Meanwhile, we saw the GOP leadership in the House stepping out and leading on fixing our roads — unabashedly raising the gas tax, and reforming governance of the agency.

And then, rather than joining them in the vanguard, Henry started muttering about what a bad idea raising the tax was (as though there were some rational alternative way of paying for roads, which there isn’t), making ominous “last resort” noises. As though we hadn’t gotten to the “last resort” stage some time ago.

No, he hasn’t promised to veto such an increase — which would have been his predecessor’s opening move — but he just won’t stop sending out bad vibes about it. (“Always with the negative waves, Moriarty!”)

It’s bad enough that the proposal has to run the Senate gauntlet, with Tom Davis shooting at it from one side and the “tax increase yes; reform no” crowd on the other. When a thing needs doing, the Senate is at its best dysfunctional. It would have been really, really nice to have the governor standing shoulder-to-shoulder with Speaker Lucas in trying to solve this problem, instead of standing by and watching it get kicked farther down the pothole-pocked road.

Taxes are a killer?” Really? No, governor — unsafe roads are a killer, if anything is on this front.

Of course, if one is inclined to pessimism, one might think the window for leadership has closed or soon will, now that a dark cloud has parked itself over anyone and everyone associated with Richard Quinn. I certainly hope that’s not the case, because we have issues in South Carolina that need to be addressed.

I also hope the governor won’t hold back out of fear of 2018, because at some point, you really need to stop running for office and govern

Trump vs. ‘Freedom Caucus:’ Whom do you root for?

This had me shaking my head this morning:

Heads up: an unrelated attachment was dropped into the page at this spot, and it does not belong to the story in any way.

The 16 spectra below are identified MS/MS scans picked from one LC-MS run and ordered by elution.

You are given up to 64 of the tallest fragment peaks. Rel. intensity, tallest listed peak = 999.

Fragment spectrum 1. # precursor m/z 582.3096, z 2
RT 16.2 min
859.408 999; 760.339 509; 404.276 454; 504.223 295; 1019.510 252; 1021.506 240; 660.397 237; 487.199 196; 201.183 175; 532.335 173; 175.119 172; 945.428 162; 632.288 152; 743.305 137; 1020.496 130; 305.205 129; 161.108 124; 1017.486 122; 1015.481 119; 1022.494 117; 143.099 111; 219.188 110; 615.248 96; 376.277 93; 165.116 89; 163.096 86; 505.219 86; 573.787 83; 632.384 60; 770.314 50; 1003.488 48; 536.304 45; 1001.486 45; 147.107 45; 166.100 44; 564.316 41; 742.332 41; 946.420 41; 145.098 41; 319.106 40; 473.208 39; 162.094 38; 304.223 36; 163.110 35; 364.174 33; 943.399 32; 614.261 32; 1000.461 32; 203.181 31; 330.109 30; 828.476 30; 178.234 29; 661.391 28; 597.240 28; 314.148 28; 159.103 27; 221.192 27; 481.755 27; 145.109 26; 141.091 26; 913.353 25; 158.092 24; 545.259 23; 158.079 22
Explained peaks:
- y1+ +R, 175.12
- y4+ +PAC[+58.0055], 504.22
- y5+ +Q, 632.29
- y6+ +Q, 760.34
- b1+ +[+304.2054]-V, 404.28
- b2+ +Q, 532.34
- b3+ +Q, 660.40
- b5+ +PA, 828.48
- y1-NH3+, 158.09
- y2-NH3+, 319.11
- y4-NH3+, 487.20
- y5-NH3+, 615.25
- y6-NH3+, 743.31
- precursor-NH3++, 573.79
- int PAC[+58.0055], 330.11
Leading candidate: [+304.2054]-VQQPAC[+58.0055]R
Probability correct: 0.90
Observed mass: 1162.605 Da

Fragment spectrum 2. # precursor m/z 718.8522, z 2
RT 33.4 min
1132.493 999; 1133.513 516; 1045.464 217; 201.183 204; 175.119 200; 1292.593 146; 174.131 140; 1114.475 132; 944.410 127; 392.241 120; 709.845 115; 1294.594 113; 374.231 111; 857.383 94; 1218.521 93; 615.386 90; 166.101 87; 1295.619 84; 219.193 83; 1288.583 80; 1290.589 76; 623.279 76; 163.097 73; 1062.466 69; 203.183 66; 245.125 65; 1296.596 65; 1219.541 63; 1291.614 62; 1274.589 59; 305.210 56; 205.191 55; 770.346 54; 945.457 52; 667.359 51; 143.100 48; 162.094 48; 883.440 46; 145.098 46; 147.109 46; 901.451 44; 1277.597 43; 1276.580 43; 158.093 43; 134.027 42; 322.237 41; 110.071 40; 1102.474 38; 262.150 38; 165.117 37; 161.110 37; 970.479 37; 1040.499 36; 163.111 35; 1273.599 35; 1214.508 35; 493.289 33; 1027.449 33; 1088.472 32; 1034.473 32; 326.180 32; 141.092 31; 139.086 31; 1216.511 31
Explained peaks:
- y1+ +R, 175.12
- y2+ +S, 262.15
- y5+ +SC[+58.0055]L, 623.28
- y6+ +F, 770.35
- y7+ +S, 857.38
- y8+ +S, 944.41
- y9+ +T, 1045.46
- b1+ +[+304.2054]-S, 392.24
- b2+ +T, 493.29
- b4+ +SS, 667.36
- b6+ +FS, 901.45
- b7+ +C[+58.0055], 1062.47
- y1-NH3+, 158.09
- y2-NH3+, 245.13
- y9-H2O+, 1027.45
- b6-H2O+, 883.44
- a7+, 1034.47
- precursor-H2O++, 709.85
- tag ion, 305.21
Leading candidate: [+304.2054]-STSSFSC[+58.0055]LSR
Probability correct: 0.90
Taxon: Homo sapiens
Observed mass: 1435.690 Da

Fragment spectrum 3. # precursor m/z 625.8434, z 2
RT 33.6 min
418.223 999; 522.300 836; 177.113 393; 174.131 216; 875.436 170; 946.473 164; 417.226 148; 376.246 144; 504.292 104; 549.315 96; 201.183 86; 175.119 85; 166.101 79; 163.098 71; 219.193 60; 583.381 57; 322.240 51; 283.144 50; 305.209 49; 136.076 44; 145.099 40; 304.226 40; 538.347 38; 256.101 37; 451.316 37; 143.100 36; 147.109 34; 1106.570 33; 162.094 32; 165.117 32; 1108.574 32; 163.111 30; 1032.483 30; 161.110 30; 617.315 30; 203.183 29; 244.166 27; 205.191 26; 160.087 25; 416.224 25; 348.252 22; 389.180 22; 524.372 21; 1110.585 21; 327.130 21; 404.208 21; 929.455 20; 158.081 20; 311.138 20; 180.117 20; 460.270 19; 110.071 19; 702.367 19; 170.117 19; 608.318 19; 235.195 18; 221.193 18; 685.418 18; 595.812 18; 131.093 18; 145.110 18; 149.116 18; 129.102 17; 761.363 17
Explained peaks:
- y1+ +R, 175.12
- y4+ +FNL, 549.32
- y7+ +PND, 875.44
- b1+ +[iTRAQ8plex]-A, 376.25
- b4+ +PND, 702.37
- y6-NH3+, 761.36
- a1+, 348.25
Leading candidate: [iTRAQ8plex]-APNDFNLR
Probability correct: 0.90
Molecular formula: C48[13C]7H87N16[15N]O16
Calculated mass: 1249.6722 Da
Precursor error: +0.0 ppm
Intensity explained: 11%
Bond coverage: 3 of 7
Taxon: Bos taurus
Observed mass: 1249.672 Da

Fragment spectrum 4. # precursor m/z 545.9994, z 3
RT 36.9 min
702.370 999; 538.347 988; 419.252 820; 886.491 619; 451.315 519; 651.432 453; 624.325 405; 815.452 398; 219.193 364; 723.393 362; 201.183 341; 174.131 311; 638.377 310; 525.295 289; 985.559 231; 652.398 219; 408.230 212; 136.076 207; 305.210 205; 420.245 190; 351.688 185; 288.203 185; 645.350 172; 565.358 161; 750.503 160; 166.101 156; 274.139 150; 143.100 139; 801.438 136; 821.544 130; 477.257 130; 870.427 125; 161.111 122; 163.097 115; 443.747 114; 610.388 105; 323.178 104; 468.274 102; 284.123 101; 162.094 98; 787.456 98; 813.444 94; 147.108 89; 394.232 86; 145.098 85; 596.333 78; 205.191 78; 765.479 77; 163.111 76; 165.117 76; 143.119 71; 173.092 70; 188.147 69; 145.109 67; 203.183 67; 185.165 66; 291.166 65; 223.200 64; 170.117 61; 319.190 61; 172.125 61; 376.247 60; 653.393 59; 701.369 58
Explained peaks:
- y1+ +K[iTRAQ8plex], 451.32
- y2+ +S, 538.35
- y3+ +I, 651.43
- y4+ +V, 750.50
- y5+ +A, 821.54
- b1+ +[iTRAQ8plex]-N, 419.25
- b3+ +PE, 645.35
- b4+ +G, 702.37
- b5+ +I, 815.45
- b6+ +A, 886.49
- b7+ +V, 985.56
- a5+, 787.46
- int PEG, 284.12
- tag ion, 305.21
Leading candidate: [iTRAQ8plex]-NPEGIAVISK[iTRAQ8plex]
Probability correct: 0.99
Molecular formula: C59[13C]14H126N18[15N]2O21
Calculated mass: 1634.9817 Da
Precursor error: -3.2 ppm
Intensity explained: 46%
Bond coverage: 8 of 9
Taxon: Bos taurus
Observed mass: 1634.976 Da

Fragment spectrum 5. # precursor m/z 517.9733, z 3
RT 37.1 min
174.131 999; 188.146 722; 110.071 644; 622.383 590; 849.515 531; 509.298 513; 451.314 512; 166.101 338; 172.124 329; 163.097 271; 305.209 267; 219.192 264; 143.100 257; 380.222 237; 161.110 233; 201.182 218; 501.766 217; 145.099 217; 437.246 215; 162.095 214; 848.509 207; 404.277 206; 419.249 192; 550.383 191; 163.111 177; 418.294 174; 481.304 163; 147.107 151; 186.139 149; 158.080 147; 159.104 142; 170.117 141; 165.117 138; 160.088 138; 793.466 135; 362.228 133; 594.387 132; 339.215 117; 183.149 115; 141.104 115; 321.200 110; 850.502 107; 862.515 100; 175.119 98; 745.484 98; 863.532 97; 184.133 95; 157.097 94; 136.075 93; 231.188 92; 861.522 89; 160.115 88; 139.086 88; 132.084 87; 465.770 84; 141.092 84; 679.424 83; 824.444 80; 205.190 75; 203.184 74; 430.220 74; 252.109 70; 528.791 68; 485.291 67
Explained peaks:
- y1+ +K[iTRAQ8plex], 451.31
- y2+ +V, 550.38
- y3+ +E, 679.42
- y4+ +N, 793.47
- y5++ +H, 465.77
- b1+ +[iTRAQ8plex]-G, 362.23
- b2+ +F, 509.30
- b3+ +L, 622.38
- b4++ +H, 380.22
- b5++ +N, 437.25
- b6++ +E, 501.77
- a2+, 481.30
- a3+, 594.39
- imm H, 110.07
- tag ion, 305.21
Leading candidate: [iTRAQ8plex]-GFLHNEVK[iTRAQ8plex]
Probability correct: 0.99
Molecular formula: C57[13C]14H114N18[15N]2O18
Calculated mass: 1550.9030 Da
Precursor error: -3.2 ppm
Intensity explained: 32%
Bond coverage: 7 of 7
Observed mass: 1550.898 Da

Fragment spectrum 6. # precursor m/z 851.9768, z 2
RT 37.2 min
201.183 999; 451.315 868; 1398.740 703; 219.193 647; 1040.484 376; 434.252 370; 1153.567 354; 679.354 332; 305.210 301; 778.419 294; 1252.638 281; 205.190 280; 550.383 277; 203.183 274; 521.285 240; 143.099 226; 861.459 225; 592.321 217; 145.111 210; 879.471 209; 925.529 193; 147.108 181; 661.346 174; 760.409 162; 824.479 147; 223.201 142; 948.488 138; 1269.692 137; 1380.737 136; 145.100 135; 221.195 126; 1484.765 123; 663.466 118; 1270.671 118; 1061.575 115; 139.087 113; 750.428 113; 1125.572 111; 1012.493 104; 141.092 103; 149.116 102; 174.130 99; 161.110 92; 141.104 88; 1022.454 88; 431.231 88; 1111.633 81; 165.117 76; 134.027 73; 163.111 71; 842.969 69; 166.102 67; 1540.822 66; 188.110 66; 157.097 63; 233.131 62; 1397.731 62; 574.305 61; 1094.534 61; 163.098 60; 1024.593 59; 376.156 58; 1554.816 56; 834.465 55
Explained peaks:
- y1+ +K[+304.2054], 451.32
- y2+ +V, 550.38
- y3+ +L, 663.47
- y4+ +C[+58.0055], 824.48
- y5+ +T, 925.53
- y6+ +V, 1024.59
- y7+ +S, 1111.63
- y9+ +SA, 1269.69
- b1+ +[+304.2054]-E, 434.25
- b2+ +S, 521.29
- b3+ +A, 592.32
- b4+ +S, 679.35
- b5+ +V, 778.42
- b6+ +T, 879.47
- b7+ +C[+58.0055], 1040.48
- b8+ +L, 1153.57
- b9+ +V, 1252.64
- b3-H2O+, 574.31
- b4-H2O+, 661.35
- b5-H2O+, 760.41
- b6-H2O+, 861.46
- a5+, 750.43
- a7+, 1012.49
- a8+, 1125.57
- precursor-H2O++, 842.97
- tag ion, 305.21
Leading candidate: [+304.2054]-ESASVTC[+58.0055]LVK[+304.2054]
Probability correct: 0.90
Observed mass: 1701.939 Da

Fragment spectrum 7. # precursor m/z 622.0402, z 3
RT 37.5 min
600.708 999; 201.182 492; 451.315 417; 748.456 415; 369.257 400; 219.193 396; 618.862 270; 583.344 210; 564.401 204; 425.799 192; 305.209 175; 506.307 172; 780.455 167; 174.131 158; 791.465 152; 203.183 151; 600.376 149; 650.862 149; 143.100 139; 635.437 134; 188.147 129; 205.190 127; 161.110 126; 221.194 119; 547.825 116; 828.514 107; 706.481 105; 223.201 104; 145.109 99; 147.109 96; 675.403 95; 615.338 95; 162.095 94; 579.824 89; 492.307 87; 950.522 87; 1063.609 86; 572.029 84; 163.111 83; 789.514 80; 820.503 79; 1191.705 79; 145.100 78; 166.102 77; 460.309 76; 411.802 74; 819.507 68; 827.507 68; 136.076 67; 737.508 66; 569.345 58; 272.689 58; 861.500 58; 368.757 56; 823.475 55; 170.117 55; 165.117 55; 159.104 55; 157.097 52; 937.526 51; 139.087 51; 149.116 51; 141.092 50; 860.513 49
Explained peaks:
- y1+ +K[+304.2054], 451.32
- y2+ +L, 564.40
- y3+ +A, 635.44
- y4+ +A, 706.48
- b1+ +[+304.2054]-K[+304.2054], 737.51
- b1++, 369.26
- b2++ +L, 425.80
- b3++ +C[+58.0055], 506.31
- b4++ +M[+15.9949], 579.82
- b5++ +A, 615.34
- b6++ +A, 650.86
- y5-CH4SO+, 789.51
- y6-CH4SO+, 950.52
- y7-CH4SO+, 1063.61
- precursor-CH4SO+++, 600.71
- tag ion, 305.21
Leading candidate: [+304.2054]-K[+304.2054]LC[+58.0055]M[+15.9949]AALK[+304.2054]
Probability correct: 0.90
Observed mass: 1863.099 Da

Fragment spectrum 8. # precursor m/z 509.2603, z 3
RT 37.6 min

President Trump effectively declared war Thursday on the House Freedom Caucus, the powerful group of hard-line conservative Republicans who blocked the health-care bill, vowing to “fight them” in the 2018 midterm elections.

In a morning tweet, Trump warned that the Freedom Caucus would “hurt the entire Republican agenda if they don’t get on the team, & fast.” He grouped its members, all of them Republican, with Democrats in calling for their political defeat — an extraordinary incitement of intraparty combat from a sitting president…

I just don’t feel like I’ve got a dog in that fight; do you? All I could think of to say was this:

Is this what American political discourse has become? A to-the-death battle between irrational fringe elements, with neither side having a clue how to run a government — or even any interest in doing so?

Look at what, thanks to gerrymandering, Republican primaries have become:

The ad battles are heating up in the 5th District special election, including one spot that calls out GOP lawmakers for “folding” on the Confederate flag.

Republican Sheri Few of Lugoff launched her first radio ad in the congressional race this week, attacking “weak Republicans” who voted to remove the Confederate flag at the S.C. State House in 2015 in the wake of the Charleston church massacre.

“I’m running for Congress to reject political correctness,” Few says in the ad, a 60-second spot airing in the Columbia market….

And for you aliens who are visiting our planet and trying to understand how our politics work, here’s the exlanation:

Few is competing for right-wing Republican voters in the May 2 primary, which is expected to have a low turnout…

Yep.

Any of y’all ever have an extended conversation with Sheri Few? It’s… an experience.

I suppose I should note that she’s running for a seat vacated by a member of the “Freedom Caucus…”

Sheri Few/2008 file photo

Sheri Few/2008 file photo

I can’t bring myself to believe the charges against Courson

I’ve had a day and more to think about the news regarding John Courson, and it remains tough for me to come up with much to say about it, beyond this:

I can’t believe these charges.